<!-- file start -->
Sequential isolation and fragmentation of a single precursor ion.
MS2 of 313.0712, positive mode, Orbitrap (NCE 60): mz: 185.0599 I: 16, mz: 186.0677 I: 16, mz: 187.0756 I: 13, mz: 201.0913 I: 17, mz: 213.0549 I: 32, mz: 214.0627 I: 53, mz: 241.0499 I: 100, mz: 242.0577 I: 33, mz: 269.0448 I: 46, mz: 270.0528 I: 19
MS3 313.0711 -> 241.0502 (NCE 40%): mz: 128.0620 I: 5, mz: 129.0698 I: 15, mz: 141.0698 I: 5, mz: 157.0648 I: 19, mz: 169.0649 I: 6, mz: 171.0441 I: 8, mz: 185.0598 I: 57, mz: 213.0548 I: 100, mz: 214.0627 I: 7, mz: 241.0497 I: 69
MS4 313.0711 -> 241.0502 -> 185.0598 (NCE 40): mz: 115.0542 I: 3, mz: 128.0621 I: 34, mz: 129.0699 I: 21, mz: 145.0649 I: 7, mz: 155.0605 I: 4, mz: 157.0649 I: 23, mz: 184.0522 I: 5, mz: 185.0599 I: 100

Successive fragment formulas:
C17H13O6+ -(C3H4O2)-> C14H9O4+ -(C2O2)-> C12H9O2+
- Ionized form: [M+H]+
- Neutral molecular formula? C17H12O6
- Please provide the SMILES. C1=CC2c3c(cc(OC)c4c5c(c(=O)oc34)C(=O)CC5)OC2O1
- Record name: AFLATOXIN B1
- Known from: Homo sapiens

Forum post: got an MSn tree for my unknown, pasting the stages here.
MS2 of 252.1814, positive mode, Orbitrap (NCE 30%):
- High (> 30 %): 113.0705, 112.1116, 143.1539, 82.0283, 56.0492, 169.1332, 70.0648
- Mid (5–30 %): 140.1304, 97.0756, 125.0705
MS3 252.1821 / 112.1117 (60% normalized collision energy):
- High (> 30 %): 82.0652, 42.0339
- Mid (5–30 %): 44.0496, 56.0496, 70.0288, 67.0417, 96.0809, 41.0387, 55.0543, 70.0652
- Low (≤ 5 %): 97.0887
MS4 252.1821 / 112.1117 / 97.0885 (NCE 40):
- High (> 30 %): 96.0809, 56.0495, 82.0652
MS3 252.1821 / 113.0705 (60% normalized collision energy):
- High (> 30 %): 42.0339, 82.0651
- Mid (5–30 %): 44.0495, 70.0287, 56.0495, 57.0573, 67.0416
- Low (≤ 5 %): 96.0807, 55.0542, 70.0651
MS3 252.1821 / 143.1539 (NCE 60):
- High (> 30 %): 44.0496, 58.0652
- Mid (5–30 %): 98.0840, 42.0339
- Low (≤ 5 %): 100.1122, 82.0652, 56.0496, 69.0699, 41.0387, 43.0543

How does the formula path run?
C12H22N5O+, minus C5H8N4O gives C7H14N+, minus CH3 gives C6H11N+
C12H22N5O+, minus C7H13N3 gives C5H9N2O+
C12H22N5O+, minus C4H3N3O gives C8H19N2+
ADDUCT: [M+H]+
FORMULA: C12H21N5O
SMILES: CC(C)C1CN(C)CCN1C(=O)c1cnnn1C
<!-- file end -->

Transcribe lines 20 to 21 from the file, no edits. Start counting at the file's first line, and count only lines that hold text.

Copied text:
MS4 252.1821 / 112.1117 / 97.0885 (NCE 40):
- High (> 30 %): 96.0809, 56.0495, 82.0652